Header image
Insider News
Every Sunday
  
 
 
 
 
   
SIM-ultaneous phone users

12/10/08

Regular readers will have probably twigged I have a bit of a soft spot for Vodafone. The problem with having favourites is when they disappoint it hurts a bit more.
If another network had just decided to terminate it’s multi-SIM offering I’d be clinical about how it was the wrong move, but with Vodafone it’s upsetting.

The way multi-SIM works is you have two, or more SIMs, with the same number. A single bill and when you make a call from either the same number appears on the screen of your friends phones.

You decide which phone to use for incoming calls, and if it is off the call is diverted to the other one.

Vodafone was the only UK network which offered it properly. Some of the others did if you were a director of the company or a VIP. While multi-SIM is common outside the UK, it was clearly something of a kludge with Vodafone. The tariff was prohibitive – no bundled minutes and £12.50 per month per additional SIM. Yet it was so much the right thing to do. In this age of increased data connectivity it’s even more so. And they’ve withdrawn it.

Expansys HTC Touch Diamond advert

Use cases are simple and multiple. If I had a Porsche (I wish, a white GT3 please) or BMW, it would come with a built in phone. It’s all very well having a simple PAYG SIM in the dashboard but everyone will call me on the phone which is in my pocket. I could set it to divert when off to the carphone  but that would cost me for every call and if I wasn’t in the car the messages would go to the wrong voicemail. With multi-SIM I could just switch off my W760 when I got into the car and the carphone would kick in.

If I had a voice phone and a Blackberry, as most Blackberry users do, I might want to send texts from my Blackberry, and make and receive voice calls from my Sony Ericsson. As people often call me in response to texts – I think that’s down to my being anal about spelling and punctuation so they don’t want to text back – I want the phone number on my texts to be the same as my voice phone. Otherwise I have to hold a 60mm wide phone to my face and that’s never a good look.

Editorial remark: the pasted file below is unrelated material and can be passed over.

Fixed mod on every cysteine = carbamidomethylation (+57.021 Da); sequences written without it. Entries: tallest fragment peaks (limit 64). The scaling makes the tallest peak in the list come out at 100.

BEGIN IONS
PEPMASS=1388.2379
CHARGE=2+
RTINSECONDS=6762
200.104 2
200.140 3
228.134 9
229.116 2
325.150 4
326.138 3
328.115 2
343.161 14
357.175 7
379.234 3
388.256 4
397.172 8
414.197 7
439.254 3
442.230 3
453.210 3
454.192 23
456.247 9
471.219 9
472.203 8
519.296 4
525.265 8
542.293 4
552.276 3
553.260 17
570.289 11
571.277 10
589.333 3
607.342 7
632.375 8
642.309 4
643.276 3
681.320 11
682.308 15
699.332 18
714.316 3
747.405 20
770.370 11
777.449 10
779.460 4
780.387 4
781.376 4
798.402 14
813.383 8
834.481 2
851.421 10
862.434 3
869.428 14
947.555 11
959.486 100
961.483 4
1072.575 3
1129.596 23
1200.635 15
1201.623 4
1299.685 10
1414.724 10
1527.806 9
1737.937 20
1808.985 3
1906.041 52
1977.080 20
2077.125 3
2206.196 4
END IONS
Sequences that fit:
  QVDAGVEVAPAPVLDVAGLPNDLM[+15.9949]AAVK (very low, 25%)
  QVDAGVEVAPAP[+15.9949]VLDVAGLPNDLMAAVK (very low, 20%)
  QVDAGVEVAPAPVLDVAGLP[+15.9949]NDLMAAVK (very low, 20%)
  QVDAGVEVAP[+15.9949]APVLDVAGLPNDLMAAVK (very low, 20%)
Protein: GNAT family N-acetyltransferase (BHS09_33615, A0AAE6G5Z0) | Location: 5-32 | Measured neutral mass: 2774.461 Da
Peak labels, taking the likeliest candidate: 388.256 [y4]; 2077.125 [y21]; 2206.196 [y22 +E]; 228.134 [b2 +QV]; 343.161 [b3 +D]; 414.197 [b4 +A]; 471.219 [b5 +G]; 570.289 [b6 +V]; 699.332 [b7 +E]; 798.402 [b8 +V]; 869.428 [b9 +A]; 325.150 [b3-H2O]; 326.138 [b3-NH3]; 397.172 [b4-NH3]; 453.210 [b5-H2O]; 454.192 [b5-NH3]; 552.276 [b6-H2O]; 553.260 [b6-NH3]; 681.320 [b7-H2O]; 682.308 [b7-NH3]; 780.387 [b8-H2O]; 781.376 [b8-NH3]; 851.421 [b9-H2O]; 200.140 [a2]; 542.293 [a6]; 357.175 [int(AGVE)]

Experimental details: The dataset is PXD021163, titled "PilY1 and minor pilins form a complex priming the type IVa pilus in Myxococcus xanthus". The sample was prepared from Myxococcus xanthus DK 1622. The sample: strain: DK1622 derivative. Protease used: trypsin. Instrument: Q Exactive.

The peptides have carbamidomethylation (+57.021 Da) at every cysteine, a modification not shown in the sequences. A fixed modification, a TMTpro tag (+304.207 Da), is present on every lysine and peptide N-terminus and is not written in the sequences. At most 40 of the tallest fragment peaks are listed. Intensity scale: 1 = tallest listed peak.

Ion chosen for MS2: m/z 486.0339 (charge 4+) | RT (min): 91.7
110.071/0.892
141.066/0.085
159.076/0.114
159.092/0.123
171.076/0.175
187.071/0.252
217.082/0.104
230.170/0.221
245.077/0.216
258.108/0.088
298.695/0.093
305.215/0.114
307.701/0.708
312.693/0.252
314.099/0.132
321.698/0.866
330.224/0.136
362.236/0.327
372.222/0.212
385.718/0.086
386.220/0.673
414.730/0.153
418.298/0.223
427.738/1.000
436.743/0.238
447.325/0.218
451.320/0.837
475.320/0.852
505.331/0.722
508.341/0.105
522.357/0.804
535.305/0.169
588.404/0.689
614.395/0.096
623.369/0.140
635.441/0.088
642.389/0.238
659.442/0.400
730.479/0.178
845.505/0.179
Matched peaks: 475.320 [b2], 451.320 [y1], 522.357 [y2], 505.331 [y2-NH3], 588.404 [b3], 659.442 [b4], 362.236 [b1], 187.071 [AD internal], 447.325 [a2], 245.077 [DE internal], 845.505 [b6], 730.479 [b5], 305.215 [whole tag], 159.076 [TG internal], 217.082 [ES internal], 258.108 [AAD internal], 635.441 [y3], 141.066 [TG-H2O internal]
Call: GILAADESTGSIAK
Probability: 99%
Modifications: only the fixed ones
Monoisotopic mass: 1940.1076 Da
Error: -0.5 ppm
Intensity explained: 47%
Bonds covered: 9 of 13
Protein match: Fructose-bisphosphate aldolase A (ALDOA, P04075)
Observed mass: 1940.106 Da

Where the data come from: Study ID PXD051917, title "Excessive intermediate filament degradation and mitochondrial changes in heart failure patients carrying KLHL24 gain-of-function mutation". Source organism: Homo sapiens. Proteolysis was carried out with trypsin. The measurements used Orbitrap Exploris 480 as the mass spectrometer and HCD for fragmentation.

If I had an iPhone and a voice phone I might want to use it for visual voicemail to pick up my messages but use my voice phone for er, voice.

All of this means having two, three or more phones with the same number. In practice I do have multiple phones but it’s a pain for those who call me to know which number I’m on.

Business case is even more compelling. Networks worry a lot about ARPU and churn. Both statistics have a big effect on their share price. They want lucrative loyal customers. With three SIMs in three phones I’m none of these. With one account I’d be both. As we move to multi-device ownership ARPU has become something of a misnomer. It’s not per User but per SIM. I guess as they are now USIMs the U can stay. If the network combined the accounts of their users who have multiple SIMs they would have fewer subscribers but each would look better on the spreadsheet and that’s been what networks have been after since the end of the subscriber land-grab about five years ago. With three SIMs from three networks a consumer will regularly look for the best deal, there is not too much at stake to migrate one or the other. Migrating all three at once becomes a bit more of a considered decision.

Maybe withdrawing multi-SIM is a decision Vodafone should reconsider.

Cat Keynes publishes her thoughts on the mobile phone industry every Sunday at www.catkeynes.com you can read the column  the previous Friday by subscribing here.

 

Links

I had a phone but it wooden work. Bad jokes are the only reason not to make a phone out of wood. Holding something fragrant like sandlewood agains your face is so much nicer than plastic. It is a shame that this Nokia phone is just a concept.

Perhaps one of the duffest pieces of reporting is this one on the top 5 mobile operating systems. It’s a badly drawn list of stating the obvious.

http://www.smarthouse.com.au/Phones/Mobile/U3E5Q6V2

If you want to fake your own death it is probably best not to report it using your own mobile phone.

Networks have very clearly failed at promoting video calling. So showing how it can give you less information rather than more may not be a smart move.

Tesco mobile is a rare thing. A successful MVNO. They have driven prices down.

Scott Durchslag, formerly of Motorola and now CEO of Skype has laid out his plans for the service and fixing customer service in particular talking to Rupert Goodwins of ZDnet.


 

<< Previous Sunday's FollowingSunday's >>

Permalink

 

[Home] [Archive] [Subscribe] [Advertise] [About Me] [Contact Me]

 
 
 
ad2ad